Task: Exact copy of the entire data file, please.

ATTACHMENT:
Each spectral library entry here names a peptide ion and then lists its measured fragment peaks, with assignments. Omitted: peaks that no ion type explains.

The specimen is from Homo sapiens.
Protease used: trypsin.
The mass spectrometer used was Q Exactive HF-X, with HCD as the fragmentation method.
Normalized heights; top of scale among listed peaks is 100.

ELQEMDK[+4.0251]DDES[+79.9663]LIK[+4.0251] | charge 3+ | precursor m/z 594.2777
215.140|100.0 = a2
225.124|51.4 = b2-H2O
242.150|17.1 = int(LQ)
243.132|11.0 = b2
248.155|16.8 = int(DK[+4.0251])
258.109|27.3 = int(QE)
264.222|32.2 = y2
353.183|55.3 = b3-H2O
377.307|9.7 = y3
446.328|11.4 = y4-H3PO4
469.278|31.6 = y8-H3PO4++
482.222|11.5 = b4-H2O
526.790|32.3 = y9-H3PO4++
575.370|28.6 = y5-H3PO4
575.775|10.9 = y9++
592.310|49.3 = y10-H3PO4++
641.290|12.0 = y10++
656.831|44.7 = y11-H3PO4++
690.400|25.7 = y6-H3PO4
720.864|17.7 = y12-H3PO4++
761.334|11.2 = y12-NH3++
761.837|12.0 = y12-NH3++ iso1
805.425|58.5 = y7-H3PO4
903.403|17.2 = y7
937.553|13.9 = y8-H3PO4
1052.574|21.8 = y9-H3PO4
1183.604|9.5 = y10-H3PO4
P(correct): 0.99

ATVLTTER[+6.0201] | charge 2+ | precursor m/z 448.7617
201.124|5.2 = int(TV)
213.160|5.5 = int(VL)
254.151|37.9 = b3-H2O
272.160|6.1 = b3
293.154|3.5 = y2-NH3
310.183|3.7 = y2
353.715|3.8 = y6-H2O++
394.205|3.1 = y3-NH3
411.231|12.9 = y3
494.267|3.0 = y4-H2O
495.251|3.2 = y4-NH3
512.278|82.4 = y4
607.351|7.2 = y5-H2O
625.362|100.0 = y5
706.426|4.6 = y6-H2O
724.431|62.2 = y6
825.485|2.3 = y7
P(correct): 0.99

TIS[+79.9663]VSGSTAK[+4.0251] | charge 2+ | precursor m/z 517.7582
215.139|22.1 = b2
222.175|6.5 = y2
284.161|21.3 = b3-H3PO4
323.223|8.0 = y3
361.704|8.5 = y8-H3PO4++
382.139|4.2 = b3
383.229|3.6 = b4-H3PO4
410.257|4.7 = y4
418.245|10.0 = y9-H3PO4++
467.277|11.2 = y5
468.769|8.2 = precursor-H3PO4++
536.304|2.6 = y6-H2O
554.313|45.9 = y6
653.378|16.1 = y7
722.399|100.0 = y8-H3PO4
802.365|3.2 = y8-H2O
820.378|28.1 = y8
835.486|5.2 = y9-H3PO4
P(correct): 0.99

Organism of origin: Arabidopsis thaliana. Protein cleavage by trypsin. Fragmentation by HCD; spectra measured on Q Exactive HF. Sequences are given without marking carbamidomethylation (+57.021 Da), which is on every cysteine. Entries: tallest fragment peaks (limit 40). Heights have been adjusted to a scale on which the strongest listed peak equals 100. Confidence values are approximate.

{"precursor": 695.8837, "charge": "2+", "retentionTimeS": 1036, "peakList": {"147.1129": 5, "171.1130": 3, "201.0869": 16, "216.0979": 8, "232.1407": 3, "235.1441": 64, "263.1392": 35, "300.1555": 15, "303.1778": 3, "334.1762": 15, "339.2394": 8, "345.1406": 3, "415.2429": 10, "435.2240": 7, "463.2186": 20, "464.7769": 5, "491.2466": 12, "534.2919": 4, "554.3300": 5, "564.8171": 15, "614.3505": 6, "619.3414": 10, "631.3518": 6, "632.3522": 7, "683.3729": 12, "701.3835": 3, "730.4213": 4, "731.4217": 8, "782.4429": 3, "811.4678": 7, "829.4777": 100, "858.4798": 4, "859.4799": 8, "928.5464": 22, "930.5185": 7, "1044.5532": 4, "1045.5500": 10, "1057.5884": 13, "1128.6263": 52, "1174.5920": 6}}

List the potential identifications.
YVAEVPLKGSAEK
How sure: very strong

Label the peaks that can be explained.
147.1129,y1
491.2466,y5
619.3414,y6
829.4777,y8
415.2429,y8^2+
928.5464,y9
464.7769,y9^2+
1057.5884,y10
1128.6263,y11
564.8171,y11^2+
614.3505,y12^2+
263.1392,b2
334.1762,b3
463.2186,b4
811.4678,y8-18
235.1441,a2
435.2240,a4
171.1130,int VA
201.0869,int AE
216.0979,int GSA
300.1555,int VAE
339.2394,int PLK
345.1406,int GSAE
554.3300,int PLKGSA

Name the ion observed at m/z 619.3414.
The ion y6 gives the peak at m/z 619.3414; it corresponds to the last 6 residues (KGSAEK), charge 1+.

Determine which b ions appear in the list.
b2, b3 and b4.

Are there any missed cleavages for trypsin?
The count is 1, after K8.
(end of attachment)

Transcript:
Each spectral library entry here names a peptide ion and then lists its measured fragment peaks, with assignments. Omitted: peaks that no ion type explains.

The specimen is from Homo sapiens.
Protease used: trypsin.
The mass spectrometer used was Q Exactive HF-X, with HCD as the fragmentation method.
Normalized heights; top of scale among listed peaks is 100.

ELQEMDK[+4.0251]DDES[+79.9663]LIK[+4.0251] | charge 3+ | precursor m/z 594.2777
215.140|100.0 = a2
225.124|51.4 = b2-H2O
242.150|17.1 = int(LQ)
243.132|11.0 = b2
248.155|16.8 = int(DK[+4.0251])
258.109|27.3 = int(QE)
264.222|32.2 = y2
353.183|55.3 = b3-H2O
377.307|9.7 = y3
446.328|11.4 = y4-H3PO4
469.278|31.6 = y8-H3PO4++
482.222|11.5 = b4-H2O
526.790|32.3 = y9-H3PO4++
575.370|28.6 = y5-H3PO4
575.775|10.9 = y9++
592.310|49.3 = y10-H3PO4++
641.290|12.0 = y10++
656.831|44.7 = y11-H3PO4++
690.400|25.7 = y6-H3PO4
720.864|17.7 = y12-H3PO4++
761.334|11.2 = y12-NH3++
761.837|12.0 = y12-NH3++ iso1
805.425|58.5 = y7-H3PO4
903.403|17.2 = y7
937.553|13.9 = y8-H3PO4
1052.574|21.8 = y9-H3PO4
1183.604|9.5 = y10-H3PO4
P(correct): 0.99

ATVLTTER[+6.0201] | charge 2+ | precursor m/z 448.7617
201.124|5.2 = int(TV)
213.160|5.5 = int(VL)
254.151|37.9 = b3-H2O
272.160|6.1 = b3
293.154|3.5 = y2-NH3
310.183|3.7 = y2
353.715|3.8 = y6-H2O++
394.205|3.1 = y3-NH3
411.231|12.9 = y3
494.267|3.0 = y4-H2O
495.251|3.2 = y4-NH3
512.278|82.4 = y4
607.351|7.2 = y5-H2O
625.362|100.0 = y5
706.426|4.6 = y6-H2O
724.431|62.2 = y6
825.485|2.3 = y7
P(correct): 0.99

TIS[+79.9663]VSGSTAK[+4.0251] | charge 2+ | precursor m/z 517.7582
215.139|22.1 = b2
222.175|6.5 = y2
284.161|21.3 = b3-H3PO4
323.223|8.0 = y3
361.704|8.5 = y8-H3PO4++
382.139|4.2 = b3
383.229|3.6 = b4-H3PO4
410.257|4.7 = y4
418.245|10.0 = y9-H3PO4++
467.277|11.2 = y5
468.769|8.2 = precursor-H3PO4++
536.304|2.6 = y6-H2O
554.313|45.9 = y6
653.378|16.1 = y7
722.399|100.0 = y8-H3PO4
802.365|3.2 = y8-H2O
820.378|28.1 = y8
835.486|5.2 = y9-H3PO4
P(correct): 0.99

Organism of origin: Arabidopsis thaliana. Protein cleavage by trypsin. Fragmentation by HCD; spectra measured on Q Exactive HF. Sequences are given without marking carbamidomethylation (+57.021 Da), which is on every cysteine. Entries: tallest fragment peaks (limit 40). Heights have been adjusted to a scale on which the strongest listed peak equals 100. Confidence values are approximate.

{"precursor": 695.8837, "charge": "2+", "retentionTimeS": 1036, "peakList": {"147.1129": 5, "171.1130": 3, "201.0869": 16, "216.0979": 8, "232.1407": 3, "235.1441": 64, "263.1392": 35, "300.1555": 15, "303.1778": 3, "334.1762": 15, "339.2394": 8, "345.1406": 3, "415.2429": 10, "435.2240": 7, "463.2186": 20, "464.7769": 5, "491.2466": 12, "534.2919": 4, "554.3300": 5, "564.8171": 15, "614.3505": 6, "619.3414": 10, "631.3518": 6, "632.3522": 7, "683.3729": 12, "701.3835": 3, "730.4213": 4, "731.4217": 8, "782.4429": 3, "811.4678": 7, "829.4777": 100, "858.4798": 4, "859.4799": 8, "928.5464": 22, "930.5185": 7, "1044.5532": 4, "1045.5500": 10, "1057.5884": 13, "1128.6263": 52, "1174.5920": 6}}

List the potential identifications.
YVAEVPLKGSAEK
How sure: very strong

Label the peaks that can be explained.
147.1129,y1
491.2466,y5
619.3414,y6
829.4777,y8
415.2429,y8^2+
928.5464,y9
464.7769,y9^2+
1057.5884,y10
1128.6263,y11
564.8171,y11^2+
614.3505,y12^2+
263.1392,b2
334.1762,b3
463.2186,b4
811.4678,y8-18
235.1441,a2
435.2240,a4
171.1130,int VA
201.0869,int AE
216.0979,int GSA
300.1555,int VAE
339.2394,int PLK
345.1406,int GSAE
554.3300,int PLKGSA

Name the ion observed at m/z 619.3414.
The ion y6 gives the peak at m/z 619.3414; it corresponds to the last 6 residues (KGSAEK), charge 1+.

Determine which b ions appear in the list.
b2, b3 and b4.

Are there any missed cleavages for trypsin?
The count is 1, after K8.